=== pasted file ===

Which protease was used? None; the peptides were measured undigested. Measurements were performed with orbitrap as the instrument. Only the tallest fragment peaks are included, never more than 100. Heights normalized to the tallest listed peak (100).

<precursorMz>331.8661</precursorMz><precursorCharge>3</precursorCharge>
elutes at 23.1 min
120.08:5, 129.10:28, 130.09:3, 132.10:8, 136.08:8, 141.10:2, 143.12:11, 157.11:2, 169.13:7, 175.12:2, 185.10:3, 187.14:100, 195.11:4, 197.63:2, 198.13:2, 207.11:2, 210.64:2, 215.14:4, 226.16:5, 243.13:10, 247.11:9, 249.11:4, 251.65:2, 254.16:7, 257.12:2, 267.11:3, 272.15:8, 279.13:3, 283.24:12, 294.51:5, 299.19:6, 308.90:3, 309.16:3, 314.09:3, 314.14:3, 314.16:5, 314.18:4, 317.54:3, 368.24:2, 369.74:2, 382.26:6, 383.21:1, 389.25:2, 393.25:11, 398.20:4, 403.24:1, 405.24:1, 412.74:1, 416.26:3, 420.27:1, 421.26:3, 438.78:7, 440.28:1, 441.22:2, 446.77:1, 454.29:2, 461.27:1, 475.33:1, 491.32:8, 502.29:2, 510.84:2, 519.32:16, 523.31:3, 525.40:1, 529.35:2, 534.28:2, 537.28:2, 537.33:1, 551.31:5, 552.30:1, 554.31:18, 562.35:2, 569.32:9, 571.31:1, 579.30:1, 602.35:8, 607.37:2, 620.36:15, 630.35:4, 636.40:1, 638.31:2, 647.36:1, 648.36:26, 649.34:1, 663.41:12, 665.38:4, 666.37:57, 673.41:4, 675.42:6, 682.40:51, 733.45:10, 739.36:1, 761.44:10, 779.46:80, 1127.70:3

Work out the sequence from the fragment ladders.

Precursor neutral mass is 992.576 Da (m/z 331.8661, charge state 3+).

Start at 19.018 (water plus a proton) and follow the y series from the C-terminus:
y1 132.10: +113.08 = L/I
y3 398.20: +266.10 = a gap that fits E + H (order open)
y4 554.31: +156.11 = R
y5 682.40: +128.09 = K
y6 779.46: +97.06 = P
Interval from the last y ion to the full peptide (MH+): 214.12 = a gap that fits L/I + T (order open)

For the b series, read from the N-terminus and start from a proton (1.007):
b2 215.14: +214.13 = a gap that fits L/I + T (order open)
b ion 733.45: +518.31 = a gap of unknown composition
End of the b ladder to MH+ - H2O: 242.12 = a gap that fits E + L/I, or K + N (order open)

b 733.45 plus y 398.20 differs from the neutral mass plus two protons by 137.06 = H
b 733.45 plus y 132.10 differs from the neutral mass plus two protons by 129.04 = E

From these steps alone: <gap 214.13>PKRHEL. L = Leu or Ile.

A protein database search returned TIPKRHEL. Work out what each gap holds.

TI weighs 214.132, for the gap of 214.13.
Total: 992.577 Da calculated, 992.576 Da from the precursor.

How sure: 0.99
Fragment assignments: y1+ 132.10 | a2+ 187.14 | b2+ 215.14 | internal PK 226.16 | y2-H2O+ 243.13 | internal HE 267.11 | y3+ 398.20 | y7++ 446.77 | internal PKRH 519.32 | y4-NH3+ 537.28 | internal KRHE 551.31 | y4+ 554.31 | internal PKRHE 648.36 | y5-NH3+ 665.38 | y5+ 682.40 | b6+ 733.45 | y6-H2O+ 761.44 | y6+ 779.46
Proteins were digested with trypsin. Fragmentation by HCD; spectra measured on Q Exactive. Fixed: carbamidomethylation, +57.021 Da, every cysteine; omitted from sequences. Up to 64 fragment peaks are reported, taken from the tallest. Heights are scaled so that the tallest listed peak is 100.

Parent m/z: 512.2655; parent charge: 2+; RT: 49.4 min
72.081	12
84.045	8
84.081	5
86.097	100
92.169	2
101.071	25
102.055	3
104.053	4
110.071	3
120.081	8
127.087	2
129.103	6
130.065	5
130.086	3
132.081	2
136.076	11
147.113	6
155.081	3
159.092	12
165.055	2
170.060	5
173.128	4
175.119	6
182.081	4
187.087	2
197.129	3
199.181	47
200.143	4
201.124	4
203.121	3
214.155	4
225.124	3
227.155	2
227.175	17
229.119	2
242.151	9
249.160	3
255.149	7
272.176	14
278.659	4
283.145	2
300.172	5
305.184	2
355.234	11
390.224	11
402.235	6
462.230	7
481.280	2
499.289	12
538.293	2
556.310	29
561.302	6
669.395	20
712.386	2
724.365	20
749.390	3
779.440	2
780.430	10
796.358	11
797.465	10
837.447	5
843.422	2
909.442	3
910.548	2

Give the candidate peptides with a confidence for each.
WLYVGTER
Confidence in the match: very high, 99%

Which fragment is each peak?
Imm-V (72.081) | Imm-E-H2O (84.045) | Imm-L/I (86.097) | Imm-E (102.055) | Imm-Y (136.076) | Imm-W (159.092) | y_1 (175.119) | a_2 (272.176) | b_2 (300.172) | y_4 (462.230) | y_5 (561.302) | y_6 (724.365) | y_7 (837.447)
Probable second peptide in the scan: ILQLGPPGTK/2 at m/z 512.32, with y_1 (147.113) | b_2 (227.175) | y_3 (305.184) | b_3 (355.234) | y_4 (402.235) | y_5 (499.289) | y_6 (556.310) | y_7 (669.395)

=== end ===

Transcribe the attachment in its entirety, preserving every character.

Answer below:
Which protease was used? None; the peptides were measured undigested. Measurements were performed with orbitrap as the instrument. Only the tallest fragment peaks are included, never more than 100. Heights normalized to the tallest listed peak (100).

<precursorMz>331.8661</precursorMz><precursorCharge>3</precursorCharge>
elutes at 23.1 min
120.08:5, 129.10:28, 130.09:3, 132.10:8, 136.08:8, 141.10:2, 143.12:11, 157.11:2, 169.13:7, 175.12:2, 185.10:3, 187.14:100, 195.11:4, 197.63:2, 198.13:2, 207.11:2, 210.64:2, 215.14:4, 226.16:5, 243.13:10, 247.11:9, 249.11:4, 251.65:2, 254.16:7, 257.12:2, 267.11:3, 272.15:8, 279.13:3, 283.24:12, 294.51:5, 299.19:6, 308.90:3, 309.16:3, 314.09:3, 314.14:3, 314.16:5, 314.18:4, 317.54:3, 368.24:2, 369.74:2, 382.26:6, 383.21:1, 389.25:2, 393.25:11, 398.20:4, 403.24:1, 405.24:1, 412.74:1, 416.26:3, 420.27:1, 421.26:3, 438.78:7, 440.28:1, 441.22:2, 446.77:1, 454.29:2, 461.27:1, 475.33:1, 491.32:8, 502.29:2, 510.84:2, 519.32:16, 523.31:3, 525.40:1, 529.35:2, 534.28:2, 537.28:2, 537.33:1, 551.31:5, 552.30:1, 554.31:18, 562.35:2, 569.32:9, 571.31:1, 579.30:1, 602.35:8, 607.37:2, 620.36:15, 630.35:4, 636.40:1, 638.31:2, 647.36:1, 648.36:26, 649.34:1, 663.41:12, 665.38:4, 666.37:57, 673.41:4, 675.42:6, 682.40:51, 733.45:10, 739.36:1, 761.44:10, 779.46:80, 1127.70:3

Work out the sequence from the fragment ladders.

Precursor neutral mass is 992.576 Da (m/z 331.8661, charge state 3+).

Start at 19.018 (water plus a proton) and follow the y series from the C-terminus:
y1 132.10: +113.08 = L/I
y3 398.20: +266.10 = a gap that fits E + H (order open)
y4 554.31: +156.11 = R
y5 682.40: +128.09 = K
y6 779.46: +97.06 = P
Interval from the last y ion to the full peptide (MH+): 214.12 = a gap that fits L/I + T (order open)

For the b series, read from the N-terminus and start from a proton (1.007):
b2 215.14: +214.13 = a gap that fits L/I + T (order open)
b ion 733.45: +518.31 = a gap of unknown composition
End of the b ladder to MH+ - H2O: 242.12 = a gap that fits E + L/I, or K + N (order open)

b 733.45 plus y 398.20 differs from the neutral mass plus two protons by 137.06 = H
b 733.45 plus y 132.10 differs from the neutral mass plus two protons by 129.04 = E

From these steps alone: <gap 214.13>PKRHEL. L = Leu or Ile.

A protein database search returned TIPKRHEL. Work out what each gap holds.

TI weighs 214.132, for the gap of 214.13.
Total: 992.577 Da calculated, 992.576 Da from the precursor.

How sure: 0.99
Fragment assignments: y1+ 132.10 | a2+ 187.14 | b2+ 215.14 | internal PK 226.16 | y2-H2O+ 243.13 | internal HE 267.11 | y3+ 398.20 | y7++ 446.77 | internal PKRH 519.32 | y4-NH3+ 537.28 | internal KRHE 551.31 | y4+ 554.31 | internal PKRHE 648.36 | y5-NH3+ 665.38 | y5+ 682.40 | b6+ 733.45 | y6-H2O+ 761.44 | y6+ 779.46
Proteins were digested with trypsin. Fragmentation by HCD; spectra measured on Q Exactive. Fixed: carbamidomethylation, +57.021 Da, every cysteine; omitted from sequences. Up to 64 fragment peaks are reported, taken from the tallest. Heights are scaled so that the tallest listed peak is 100.

Parent m/z: 512.2655; parent charge: 2+; RT: 49.4 min
72.081	12
84.045	8
84.081	5
86.097	100
92.169	2
101.071	25
102.055	3
104.053	4
110.071	3
120.081	8
127.087	2
129.103	6
130.065	5
130.086	3
132.081	2
136.076	11
147.113	6
155.081	3
159.092	12
165.055	2
170.060	5
173.128	4
175.119	6
182.081	4
187.087	2
197.129	3
199.181	47
200.143	4
201.124	4
203.121	3
214.155	4
225.124	3
227.155	2
227.175	17
229.119	2
242.151	9
249.160	3
255.149	7
272.176	14
278.659	4
283.145	2
300.172	5
305.184	2
355.234	11
390.224	11
402.235	6
462.230	7
481.280	2
499.289	12
538.293	2
556.310	29
561.302	6
669.395	20
712.386	2
724.365	20
749.390	3
779.440	2
780.430	10
796.358	11
797.465	10
837.447	5
843.422	2
909.442	3
910.548	2

Give the candidate peptides with a confidence for each.
WLYVGTER
Confidence in the match: very high, 99%

Which fragment is each peak?
Imm-V (72.081) | Imm-E-H2O (84.045) | Imm-L/I (86.097) | Imm-E (102.055) | Imm-Y (136.076) | Imm-W (159.092) | y_1 (175.119) | a_2 (272.176) | b_2 (300.172) | y_4 (462.230) | y_5 (561.302) | y_6 (724.365) | y_7 (837.447)
Probable second peptide in the scan: ILQLGPPGTK/2 at m/z 512.32, with y_1 (147.113) | b_2 (227.175) | y_3 (305.184) | b_3 (355.234) | y_4 (402.235) | y_5 (499.289) | y_6 (556.310) | y_7 (669.395)